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Home / Articles / News / Hits & Misses /  Read Banned Books
Hits & Misses

Read Banned Books

Also: Boy Scout found, tax hacks

By Katharine Biele
Posted // August 17,2011 -

SAD.jpgGo Read Banned Books
There’s nothing like a good old-fashioned book banning to drive avid readers to their local library shelves. The Albemarle County (Virginia) School District recently took Sir Arthur Conan Doyle’s A Study in Scarlet off its sixth-graders’ reading lists. For those who love mysteries, this is the one where Doyle introduces Sherlock Holmes and, yes, portrays the Mormons as frighteningly steamy polygamists. Egad, polygamy was church-approved in 1887 when the book was released and, as Adherents.com notes, it shouldn’t be surprising “because the genre is focused on the dark side of every culture and character.” The Mormons aren’t the only ones who’ve been depicted badly in literature. Fu Manchu was not your mother’s Chinese buddy. And The Adventures of Tin Tin—a favorite sixth-grade read—depicts just about every culture and religion in a bad and erroneous light. So, go read.

SMILEY.jpgScout’s Honor
Yay! We found another lost Boy Scout. Twelve-year-old Jared Ropelato seemed to know what he was doing, what with building a shelter, digging in and hanging tough. And he was lucky someone came by. The Associated Press went the extra mile to talk to Daggett County Sheriff’s spokeswoman Karen Peterson, who said, oops, the Scoutmaster earlier found Jared going the wrong way to camp and told him to find a buddy. Maybe the Scouts need to go one step further to make the buddy system work. The Cub Scout Outdoor Program Guidelines state: “Explain the buddy system and tell what to do if lost. Explain the importance of cooperation.” How about making sure the Scouts actually stay with their buddies?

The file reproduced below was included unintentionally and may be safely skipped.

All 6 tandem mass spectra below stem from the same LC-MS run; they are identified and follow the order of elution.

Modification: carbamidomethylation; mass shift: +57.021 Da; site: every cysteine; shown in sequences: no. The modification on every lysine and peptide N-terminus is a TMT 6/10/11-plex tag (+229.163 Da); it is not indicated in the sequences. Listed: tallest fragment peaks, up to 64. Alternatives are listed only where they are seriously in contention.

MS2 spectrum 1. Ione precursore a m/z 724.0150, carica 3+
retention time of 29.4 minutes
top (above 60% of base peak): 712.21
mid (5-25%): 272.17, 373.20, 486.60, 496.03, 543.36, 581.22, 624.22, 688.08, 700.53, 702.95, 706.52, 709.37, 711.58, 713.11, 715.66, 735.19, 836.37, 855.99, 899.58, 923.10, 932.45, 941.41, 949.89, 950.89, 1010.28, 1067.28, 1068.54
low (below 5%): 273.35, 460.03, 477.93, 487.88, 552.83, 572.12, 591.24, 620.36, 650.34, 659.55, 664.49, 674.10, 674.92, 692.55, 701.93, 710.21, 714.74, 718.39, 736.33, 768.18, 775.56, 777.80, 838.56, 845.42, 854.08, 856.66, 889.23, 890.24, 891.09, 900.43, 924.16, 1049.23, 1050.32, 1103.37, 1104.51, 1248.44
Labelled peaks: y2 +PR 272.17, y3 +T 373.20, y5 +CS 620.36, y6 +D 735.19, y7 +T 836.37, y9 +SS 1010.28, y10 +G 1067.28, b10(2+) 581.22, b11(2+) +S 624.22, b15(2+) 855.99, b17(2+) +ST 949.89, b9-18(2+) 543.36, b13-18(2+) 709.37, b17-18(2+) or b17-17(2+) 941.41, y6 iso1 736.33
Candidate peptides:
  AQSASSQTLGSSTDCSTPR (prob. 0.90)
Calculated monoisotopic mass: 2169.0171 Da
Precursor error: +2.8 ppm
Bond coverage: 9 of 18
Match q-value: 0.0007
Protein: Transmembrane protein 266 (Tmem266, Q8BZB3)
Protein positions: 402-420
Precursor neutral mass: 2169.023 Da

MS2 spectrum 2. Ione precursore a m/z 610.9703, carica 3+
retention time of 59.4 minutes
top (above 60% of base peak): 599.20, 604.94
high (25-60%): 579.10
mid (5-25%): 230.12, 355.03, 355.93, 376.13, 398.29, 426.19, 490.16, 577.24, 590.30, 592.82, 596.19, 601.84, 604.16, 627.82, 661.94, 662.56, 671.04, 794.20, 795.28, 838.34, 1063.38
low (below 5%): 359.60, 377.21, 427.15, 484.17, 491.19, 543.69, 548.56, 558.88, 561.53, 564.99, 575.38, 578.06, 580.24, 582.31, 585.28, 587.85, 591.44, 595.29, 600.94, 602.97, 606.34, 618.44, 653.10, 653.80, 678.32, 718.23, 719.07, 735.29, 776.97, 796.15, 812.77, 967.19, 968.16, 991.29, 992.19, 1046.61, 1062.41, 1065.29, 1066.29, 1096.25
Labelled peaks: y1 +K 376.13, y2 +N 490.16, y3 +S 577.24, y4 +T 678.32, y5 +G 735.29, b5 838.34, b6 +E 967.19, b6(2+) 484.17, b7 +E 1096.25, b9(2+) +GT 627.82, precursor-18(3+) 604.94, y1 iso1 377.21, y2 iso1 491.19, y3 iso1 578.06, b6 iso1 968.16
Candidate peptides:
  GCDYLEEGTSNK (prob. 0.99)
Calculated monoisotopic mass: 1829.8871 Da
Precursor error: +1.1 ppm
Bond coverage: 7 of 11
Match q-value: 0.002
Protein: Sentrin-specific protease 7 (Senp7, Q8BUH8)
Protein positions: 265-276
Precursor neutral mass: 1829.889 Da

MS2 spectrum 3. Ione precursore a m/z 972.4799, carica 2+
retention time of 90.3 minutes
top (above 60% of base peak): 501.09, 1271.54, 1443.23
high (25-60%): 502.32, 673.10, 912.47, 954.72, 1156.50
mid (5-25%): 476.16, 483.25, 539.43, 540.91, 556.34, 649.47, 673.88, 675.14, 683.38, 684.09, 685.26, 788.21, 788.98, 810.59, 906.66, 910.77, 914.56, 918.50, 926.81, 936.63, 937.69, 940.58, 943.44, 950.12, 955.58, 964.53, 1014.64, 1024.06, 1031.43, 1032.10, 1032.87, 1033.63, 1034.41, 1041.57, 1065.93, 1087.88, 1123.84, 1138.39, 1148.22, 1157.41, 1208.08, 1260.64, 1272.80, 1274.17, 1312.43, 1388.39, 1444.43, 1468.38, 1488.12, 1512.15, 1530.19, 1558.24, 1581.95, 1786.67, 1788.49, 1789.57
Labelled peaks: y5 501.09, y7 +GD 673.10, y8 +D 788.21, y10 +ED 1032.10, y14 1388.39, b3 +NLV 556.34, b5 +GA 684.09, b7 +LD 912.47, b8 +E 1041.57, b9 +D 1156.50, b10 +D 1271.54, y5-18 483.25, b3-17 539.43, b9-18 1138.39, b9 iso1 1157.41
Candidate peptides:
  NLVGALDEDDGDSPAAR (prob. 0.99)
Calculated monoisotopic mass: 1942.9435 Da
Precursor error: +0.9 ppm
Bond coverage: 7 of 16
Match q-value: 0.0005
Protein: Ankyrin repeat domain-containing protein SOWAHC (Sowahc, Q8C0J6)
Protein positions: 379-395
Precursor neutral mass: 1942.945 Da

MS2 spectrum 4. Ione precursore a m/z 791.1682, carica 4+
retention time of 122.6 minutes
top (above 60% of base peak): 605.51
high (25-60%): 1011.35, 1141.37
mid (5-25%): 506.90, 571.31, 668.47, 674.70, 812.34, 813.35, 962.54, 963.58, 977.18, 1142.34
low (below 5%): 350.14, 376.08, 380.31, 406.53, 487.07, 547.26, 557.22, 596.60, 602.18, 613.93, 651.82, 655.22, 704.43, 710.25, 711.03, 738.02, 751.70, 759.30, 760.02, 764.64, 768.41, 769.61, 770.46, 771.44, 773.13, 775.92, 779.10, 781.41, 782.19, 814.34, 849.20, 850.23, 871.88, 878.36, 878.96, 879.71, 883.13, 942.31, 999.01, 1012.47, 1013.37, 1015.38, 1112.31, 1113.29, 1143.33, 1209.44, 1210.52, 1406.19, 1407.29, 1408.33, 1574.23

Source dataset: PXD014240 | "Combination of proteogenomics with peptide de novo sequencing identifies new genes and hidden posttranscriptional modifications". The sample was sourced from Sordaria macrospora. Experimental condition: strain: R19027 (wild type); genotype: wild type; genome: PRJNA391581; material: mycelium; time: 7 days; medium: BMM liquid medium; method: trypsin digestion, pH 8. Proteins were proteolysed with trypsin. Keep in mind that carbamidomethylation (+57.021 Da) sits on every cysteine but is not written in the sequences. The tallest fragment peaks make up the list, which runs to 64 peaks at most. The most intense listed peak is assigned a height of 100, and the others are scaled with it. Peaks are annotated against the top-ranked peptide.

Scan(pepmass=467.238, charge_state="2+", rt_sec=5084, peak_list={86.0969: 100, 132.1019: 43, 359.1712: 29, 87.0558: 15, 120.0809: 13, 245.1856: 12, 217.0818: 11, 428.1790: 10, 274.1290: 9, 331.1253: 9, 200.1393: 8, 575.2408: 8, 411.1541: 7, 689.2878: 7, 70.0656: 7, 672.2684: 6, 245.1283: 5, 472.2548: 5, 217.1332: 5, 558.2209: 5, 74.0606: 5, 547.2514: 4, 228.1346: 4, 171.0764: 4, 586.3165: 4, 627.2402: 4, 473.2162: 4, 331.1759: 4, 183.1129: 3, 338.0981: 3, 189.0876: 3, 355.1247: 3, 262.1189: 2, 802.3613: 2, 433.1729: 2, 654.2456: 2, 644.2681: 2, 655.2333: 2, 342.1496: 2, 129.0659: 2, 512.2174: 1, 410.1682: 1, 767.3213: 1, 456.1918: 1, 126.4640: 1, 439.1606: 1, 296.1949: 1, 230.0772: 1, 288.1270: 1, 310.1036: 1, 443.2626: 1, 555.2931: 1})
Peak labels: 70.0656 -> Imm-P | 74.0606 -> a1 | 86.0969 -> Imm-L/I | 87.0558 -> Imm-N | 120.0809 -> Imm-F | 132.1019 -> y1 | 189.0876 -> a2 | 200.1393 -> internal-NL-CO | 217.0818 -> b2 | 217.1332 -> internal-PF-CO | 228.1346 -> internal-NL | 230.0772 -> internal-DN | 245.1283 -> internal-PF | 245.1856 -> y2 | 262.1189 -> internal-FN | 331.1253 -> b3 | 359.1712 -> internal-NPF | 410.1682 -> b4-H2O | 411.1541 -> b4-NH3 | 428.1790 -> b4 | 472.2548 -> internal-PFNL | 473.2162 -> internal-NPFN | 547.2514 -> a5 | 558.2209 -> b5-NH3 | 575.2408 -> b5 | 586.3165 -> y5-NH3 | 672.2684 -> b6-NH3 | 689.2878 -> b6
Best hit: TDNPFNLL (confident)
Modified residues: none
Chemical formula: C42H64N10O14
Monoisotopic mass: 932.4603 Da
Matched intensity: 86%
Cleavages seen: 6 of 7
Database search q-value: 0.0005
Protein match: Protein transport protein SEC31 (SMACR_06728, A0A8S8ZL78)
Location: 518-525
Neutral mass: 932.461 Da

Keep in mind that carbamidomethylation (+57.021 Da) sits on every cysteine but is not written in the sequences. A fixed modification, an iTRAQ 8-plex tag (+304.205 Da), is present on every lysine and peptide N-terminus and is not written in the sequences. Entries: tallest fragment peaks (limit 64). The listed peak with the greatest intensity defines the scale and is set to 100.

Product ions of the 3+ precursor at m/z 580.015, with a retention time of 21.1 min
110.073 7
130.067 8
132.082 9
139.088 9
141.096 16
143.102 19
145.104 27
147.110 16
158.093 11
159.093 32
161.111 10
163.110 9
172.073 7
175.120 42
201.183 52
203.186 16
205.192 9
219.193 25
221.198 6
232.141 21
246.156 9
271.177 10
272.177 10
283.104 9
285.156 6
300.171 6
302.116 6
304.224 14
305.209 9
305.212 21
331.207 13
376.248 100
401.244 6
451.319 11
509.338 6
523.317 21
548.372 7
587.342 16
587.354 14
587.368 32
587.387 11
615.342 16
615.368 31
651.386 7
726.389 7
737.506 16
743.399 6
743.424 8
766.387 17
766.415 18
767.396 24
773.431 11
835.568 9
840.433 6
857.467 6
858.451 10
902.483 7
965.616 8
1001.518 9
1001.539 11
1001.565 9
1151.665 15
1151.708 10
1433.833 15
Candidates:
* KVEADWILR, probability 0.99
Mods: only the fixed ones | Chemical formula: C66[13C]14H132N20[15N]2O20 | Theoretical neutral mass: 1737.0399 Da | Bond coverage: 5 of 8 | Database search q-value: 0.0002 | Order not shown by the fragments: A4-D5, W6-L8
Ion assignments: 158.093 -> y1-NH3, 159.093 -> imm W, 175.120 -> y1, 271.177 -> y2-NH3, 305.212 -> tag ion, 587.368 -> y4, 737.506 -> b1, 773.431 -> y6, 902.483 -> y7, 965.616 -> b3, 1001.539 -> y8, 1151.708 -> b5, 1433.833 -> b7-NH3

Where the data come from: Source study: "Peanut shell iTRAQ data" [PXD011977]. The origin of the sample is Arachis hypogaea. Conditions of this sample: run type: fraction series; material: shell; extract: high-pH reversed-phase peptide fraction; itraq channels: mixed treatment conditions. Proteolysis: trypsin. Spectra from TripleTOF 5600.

SAD.jpgTax Hacks
How is it OK for cities and counties to raise taxes, but not the federal government? Must be because you can touch and feel the pain of local service cuts, while federal cuts would be a lot more distant. So in this down economy, where no government can seem to balance a budget, 35 local Utah governments chose to hike property taxes rather than hack their services. We’re talking Republicans here—like those in West Valley City, which raised property taxes 18 percent, although Mayor Mike Winder wanted to see 5.8 percent cuts instead. The problem with cuts is priority: Do you cut salaries or leave the potholes? The West Valley Website lets you click on a tax receipt to see a pie chart telling you where your property taxes are going. The federal government ought to have the same feature.

Twitter: @KathyBiele 

 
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